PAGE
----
Jesus uses the analogy of old and new wine skin to explain the transformation that God must make in you before you enter into a new relationship with him. A wine skin is a container for storing wine. As wine is contained in the wine skin, the wine changes the physical nature of the skin. A life without Jesus is like old wine skin which is already stretched as far as it can stretch. It cannot hold new wine because new wine will again change the physical characteristics of the material of the container causing it to burst. Jesus came to give new and abundant life – the new wine – which is more than the old container can hold. Your life (the container) must be remade to hold the new wine. Jesus must change us; he must upgrade our system to handle the new life.
Jesus is saying, “If I put the new system in you without first changing you, then you will break. I must first give you a new birth before the new covenant can be poured into you.” Be encouraged as Casey offers insight into the the transformation that Jesus offers to all who want it.
Scripture References: Matthew 9:9-18; Luke 5:37-39
Last week, Rod encouraged us to not let a known personal problem or sin stop us from pursuing God. God meets you where you are, but calls you to where he is. This week, Rod explains some ways to keep our minds on God.
The pursuit of God is a journey. In the letter to the Romans, Paul wrote of this same topic and encouraged the church at Rome to pursue God. He wrote, “…in view of God’s mercy, to offer your bodies as a living sacrifice, holy and pleasing to God—this is your true and proper worship”.
Remember, a living sacrifice will struggle to keep it’s own life. The old life, the old attitudes, the old habits that don’t honor God will want to hold on, but because of God’s mercy you can honor God and let go of the old. It’s not about rules, it’s about the redeeming and transforming work of Jesus Christ. Not about what you do, but what you allow Christ to do in you.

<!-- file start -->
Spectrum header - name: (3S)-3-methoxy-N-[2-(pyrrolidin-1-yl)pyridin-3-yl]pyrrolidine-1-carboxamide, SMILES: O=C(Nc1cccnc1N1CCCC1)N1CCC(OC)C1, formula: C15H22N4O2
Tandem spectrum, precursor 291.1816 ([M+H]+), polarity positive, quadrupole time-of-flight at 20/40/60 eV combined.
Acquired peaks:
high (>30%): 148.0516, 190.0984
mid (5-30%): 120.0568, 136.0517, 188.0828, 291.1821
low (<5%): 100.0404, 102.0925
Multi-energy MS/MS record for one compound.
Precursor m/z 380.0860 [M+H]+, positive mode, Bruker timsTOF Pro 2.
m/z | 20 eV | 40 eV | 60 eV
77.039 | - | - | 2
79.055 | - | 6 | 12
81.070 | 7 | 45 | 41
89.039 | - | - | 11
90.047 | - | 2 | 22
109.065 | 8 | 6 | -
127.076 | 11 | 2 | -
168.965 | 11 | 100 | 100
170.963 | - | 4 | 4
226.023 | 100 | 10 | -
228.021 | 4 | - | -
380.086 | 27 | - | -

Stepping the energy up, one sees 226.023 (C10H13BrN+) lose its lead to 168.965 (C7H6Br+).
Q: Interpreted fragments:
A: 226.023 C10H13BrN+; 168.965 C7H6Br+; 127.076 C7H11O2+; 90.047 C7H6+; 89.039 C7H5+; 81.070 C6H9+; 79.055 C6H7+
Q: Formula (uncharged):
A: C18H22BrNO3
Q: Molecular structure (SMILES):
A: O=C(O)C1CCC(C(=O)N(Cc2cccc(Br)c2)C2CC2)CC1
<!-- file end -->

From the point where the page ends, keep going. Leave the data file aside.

The transformation to be Christ-like, a little Christ, a Christian is a journey. Once you come to Jesus you become a good work in progress.
When you think of the life of Paul, what comes to your mind? Maybe: transformation, mighty servant, passionate, zealous. He’s remembered for transformation and zeal because he once hunted for Christians because they dishonored God according to his understanding of God. At first, Paul had much knowledge about God but he missed the greatest piece of knowledge; Jesus as the Son of God. Although he knew much about God and lived a moral life, he ultimately proved that he didn’t know God because he thought Jesus was an enemy. That all changed when he encountered Jesus as the Son of God. He went from a zealous enemy of Jesus to one of the most passionate friends of Jesus.
The surprising fact is that Paul spent some three years after his encounter with Jesus before he began the work he is known for today. It’s easy to assume that Paul was an effective Christian from the first minute of meeting Jesus. As if he started writing parts of the Bible the minute he received his sight after the Damascus road incident. Yet, even he had to go through a time of basic training and growth before he became known as the great Apostle Paul.
A transformed life takes time to achieve and we often forget that. The transformation process is full victory but also full of failure and mess. As a church, we often expect a person to go from terrible sinner to perfect saint the minute after a prayer is said all the while forgetting that it took each of us many years to get to where we are currently at – still far from perfect practice. There is always a time of reorientation and learning. A transformed life is one built though many experiences that teach humility and wisdom. God walks with each of us on our own specialized learning plan to teach us who he is and how to depend on him. The Christian life doesn’t mean smooth sailing, but it does mean that God is with you and for you.
Scripture References: Acts 9:19-30. see also Galatians 1:11-24; Philippians 3:3-7